They also say the change gives unscrupulous employers little incentive to keep an accurate log of injuries, since it will be more difficult for them to be penalized for not doing so. When employers have a track record of such injuries, it can lead to higher workers’ compensation costs and more government scrutiny.

“This will give license to employers to keep fraudulent records and to willfully violate the law with impunity,” said Debbie Berkowitz, a former OSHA policy adviser now with the National Employment Law Project, an advocacy group for low-wage workers.

Read the full story here.

Photo credit: Mel1st via Foter.com / CC BY-NC-ND

Boeing Rolls Out 737 MAX 9

On March 7th, Boeing rolled out of their Renton, WA factory the first ever 737 MAX 9, the largest member of the 737 MAX family. With 16 more seats than the popular 737 MAX 8 plus more range, flexibility and lower trip costs than the competition, the 737 MAX 9 will be used by airlines to grow while maintaining maximum profitability.

The 737 MAX 9 now begins system checks, fueling and engine runs on the flight line. Once completed, the airplane will begin flight testing — the final phase of verification of the operational characteristics and overall performance of a new airplane.

Learn more about the 737 MAX 9 >

 

PBS: California Reports Thousands of Workers Exposed to Elevated Lead Levels

The highest lead levels were found in the blood of people who work with guns and ammunition, according to the California Department of Public Health. 

More than 6,000 California workers in munitions, manufacturing and other industries have elevated levels of lead in their blood that could cause serious health problems, according to a recent report from the state’s public health agency.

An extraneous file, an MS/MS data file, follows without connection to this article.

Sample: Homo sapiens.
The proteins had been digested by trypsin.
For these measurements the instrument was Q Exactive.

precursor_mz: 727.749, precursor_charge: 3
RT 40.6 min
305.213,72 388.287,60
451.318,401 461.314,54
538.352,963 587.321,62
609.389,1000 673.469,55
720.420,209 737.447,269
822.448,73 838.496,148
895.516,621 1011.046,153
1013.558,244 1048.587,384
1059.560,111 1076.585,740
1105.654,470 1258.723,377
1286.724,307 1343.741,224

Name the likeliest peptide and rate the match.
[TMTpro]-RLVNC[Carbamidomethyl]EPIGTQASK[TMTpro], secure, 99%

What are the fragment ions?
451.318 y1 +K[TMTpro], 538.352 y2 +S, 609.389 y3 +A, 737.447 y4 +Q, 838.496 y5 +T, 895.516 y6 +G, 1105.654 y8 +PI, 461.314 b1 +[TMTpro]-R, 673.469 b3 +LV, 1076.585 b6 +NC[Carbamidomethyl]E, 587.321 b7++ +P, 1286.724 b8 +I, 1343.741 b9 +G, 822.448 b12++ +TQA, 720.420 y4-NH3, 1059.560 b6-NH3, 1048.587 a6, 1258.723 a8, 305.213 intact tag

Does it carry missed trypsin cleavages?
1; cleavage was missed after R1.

The report, containing the results of tests conducted between 2012 and 2014, comes as the state’s workplace health and safety agency, Cal/OSHA, is considering a major update of its safety standards for workplace lead exposure for the first time in decades. The current standards are based on 35-year-old medical findings, which at the time did not recognize the dangers of even low-level exposure to lead. More recent science shows chronic, low-level lead exposure can cause lasting harm.

“It doesn’t surprise me. This is a huge problem,” said Doug Parker, executive director of Worksafe, a worker health and safety advocacy organization based in Oakland. “Clearly, there haven’t been adequate actions taken” by some employers, he said.

READ MORE: 7 things you didn’t know about lead

Lead is a naturally occurring element. The soft gray metal and its various compounds have been used in many products, including pipes, paint, batteries, ammunition, industrial equipment and gasoline. Workers can be exposed to lead in the form of dust, either inhaled or swallowed, or by handling lead-tainted items.

Most public health actions have focused on protecting children from lead exposure and quickly treating those who are exposed, since the metal can severely impair their development.

But adults also can face serious health problems from lead exposure, including heart disease, reproductive problems, cognitive difficulties and kidney failure. Some workers exposed to lead dust in the workplace have unwittingly carried it home on their clothes, exposing their families to it.

The authors of the report examined data from the California Occupational Blood Lead Registry, which tracks workplace exposures. From 2012 to 2014, 38,440 workers had their blood tested for lead, and 6,051 workers were identified with an elevated level of 5 or more micrograms of lead per deciliter (about 3.3 ounces) of blood. Most of these workers were men between the ages of 20 and 59 and had Hispanic surnames. Many lived in Southern California, particularly in Los Angeles, Riverside and San Bernardino counties.

The California Department of Public Health, which released the report last month, did not make an expert available for comment.

About 14,000 of the workers had two or more blood lead tests, which showed about a fifth of them had elevated blood lead levels, according to the report. More than one elevated blood test suggests chronic exposure linked to health problems, the researchers noted.

[Read the rest of the PBS article here.]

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Published by Causey Wright